A guide that will change perpetually the best way you consider birds
PORTLAND, Maine – For anyone who loves to read, there are few better experiences than total loss and fun in a fun book. This is a pleasure awaiting the reader who opens the “What It’s Like to Be a Bird,” a recent book by David Sibley, the most famous bird writer and artist in America.
Almost every page has fun and enlightenment and sometimes cognitive ideas, such as the subject matter, what the birds are doing and why.
Consider what Sibley tells us about the few species found in Maine. Did you know, for example, that loons need a long distance of open water to fly? “They can be caught,” Sibley writes, “when they get to a very small pool.” In the water, loons and washing machines. “They can stay in the water for 15 minutes, and walk more than two hundred.”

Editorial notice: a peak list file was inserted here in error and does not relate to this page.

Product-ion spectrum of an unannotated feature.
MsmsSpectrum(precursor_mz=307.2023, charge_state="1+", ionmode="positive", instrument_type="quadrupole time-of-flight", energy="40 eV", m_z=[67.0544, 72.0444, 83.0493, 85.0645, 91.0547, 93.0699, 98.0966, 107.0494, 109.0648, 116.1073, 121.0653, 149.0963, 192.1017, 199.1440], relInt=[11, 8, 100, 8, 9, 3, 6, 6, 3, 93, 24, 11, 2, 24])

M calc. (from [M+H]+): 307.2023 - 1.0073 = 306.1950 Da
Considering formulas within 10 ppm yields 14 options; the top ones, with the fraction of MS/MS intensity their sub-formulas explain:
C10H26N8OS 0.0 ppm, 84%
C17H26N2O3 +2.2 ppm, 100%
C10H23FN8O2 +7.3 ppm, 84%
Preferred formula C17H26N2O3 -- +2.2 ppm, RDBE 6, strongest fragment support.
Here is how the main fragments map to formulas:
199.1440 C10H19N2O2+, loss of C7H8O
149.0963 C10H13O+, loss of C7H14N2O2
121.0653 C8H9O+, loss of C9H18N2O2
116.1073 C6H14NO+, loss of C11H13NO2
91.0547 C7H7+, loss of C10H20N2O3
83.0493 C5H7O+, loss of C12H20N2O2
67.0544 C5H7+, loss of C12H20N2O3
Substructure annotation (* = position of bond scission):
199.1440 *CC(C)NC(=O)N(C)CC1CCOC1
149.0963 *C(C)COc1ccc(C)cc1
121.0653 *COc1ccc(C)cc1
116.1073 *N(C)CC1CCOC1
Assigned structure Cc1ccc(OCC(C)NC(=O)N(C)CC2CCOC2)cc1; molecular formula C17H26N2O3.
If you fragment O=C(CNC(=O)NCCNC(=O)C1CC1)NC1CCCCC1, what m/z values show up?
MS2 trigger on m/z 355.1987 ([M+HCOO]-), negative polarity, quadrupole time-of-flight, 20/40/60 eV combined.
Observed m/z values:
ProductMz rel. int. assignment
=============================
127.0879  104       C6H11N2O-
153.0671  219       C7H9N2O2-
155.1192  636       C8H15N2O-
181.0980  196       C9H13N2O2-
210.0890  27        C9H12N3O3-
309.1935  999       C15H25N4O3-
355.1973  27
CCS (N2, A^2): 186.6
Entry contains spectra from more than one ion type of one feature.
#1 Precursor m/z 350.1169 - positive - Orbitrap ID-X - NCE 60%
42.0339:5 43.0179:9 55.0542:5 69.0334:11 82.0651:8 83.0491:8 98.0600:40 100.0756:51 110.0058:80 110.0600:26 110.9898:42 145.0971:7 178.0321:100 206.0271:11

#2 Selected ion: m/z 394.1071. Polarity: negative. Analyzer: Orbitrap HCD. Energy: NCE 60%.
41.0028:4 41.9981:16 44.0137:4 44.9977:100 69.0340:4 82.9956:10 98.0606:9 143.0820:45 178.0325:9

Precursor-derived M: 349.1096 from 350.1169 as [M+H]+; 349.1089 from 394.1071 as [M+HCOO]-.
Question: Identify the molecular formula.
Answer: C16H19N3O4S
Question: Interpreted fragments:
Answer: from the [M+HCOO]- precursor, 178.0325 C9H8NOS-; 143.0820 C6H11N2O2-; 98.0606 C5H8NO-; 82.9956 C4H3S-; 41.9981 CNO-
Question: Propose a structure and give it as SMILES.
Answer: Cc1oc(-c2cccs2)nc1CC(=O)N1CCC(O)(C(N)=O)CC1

What about cormorants? Did you know that they are “the world’s fastest-moving animals, catching more fish, almost, than any other animal”?
And don’t you often enjoy pigeons? You may think of them when you realize that, with their magnificent maritime skills, “they can return home from about 2,500 miles.”
I could go on and on – did you know that Peregrine birds can exceed 240 miles per hour? – but leave me alone and bring Sibley. Look back at our conversations with him and you, too, will have a new appreciation for what birds are like.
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